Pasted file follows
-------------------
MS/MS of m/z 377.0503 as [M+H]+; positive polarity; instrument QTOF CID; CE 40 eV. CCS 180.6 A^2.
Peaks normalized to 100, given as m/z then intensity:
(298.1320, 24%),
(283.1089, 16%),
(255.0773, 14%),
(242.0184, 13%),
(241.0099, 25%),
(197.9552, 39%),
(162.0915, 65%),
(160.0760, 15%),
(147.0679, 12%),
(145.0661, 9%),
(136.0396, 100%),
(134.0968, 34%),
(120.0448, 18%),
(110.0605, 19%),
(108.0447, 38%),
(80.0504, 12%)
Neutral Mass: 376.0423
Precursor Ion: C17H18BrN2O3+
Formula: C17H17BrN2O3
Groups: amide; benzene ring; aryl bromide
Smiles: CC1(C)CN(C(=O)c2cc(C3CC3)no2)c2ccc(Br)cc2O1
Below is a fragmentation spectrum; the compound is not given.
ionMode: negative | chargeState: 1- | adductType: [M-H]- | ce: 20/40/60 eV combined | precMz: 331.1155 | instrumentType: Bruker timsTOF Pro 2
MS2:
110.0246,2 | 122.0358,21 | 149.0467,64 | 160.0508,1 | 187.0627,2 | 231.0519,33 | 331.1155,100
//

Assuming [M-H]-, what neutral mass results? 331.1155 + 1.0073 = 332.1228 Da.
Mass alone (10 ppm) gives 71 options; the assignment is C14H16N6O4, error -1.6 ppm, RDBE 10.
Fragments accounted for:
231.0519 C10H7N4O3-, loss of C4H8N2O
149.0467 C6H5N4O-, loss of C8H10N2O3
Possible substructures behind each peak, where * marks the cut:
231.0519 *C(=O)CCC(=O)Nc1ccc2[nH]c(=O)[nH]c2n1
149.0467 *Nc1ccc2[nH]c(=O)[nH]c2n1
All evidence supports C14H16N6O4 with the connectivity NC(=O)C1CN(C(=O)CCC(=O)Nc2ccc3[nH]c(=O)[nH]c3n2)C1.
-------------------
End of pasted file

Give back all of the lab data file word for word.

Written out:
MS/MS of m/z 377.0503 as [M+H]+; positive polarity; instrument QTOF CID; CE 40 eV. CCS 180.6 A^2.
Peaks normalized to 100, given as m/z then intensity:
(298.1320, 24%),
(283.1089, 16%),
(255.0773, 14%),
(242.0184, 13%),
(241.0099, 25%),
(197.9552, 39%),
(162.0915, 65%),
(160.0760, 15%),
(147.0679, 12%),
(145.0661, 9%),
(136.0396, 100%),
(134.0968, 34%),
(120.0448, 18%),
(110.0605, 19%),
(108.0447, 38%),
(80.0504, 12%)
Neutral Mass: 376.0423
Precursor Ion: C17H18BrN2O3+
Formula: C17H17BrN2O3
Groups: amide; benzene ring; aryl bromide
Smiles: CC1(C)CN(C(=O)c2cc(C3CC3)no2)c2ccc(Br)cc2O1
Below is a fragmentation spectrum; the compound is not given.
ionMode: negative | chargeState: 1- | adductType: [M-H]- | ce: 20/40/60 eV combined | precMz: 331.1155 | instrumentType: Bruker timsTOF Pro 2
MS2:
110.0246,2 | 122.0358,21 | 149.0467,64 | 160.0508,1 | 187.0627,2 | 231.0519,33 | 331.1155,100
//

Assuming [M-H]-, what neutral mass results? 331.1155 + 1.0073 = 332.1228 Da.
Mass alone (10 ppm) gives 71 options; the assignment is C14H16N6O4, error -1.6 ppm, RDBE 10.
Fragments accounted for:
231.0519 C10H7N4O3-, loss of C4H8N2O
149.0467 C6H5N4O-, loss of C8H10N2O3
Possible substructures behind each peak, where * marks the cut:
231.0519 *C(=O)CCC(=O)Nc1ccc2[nH]c(=O)[nH]c2n1
149.0467 *Nc1ccc2[nH]c(=O)[nH]c2n1
All evidence supports C14H16N6O4 with the connectivity NC(=O)C1CN(C(=O)CCC(=O)Nc2ccc3[nH]c(=O)[nH]c3n2)C1.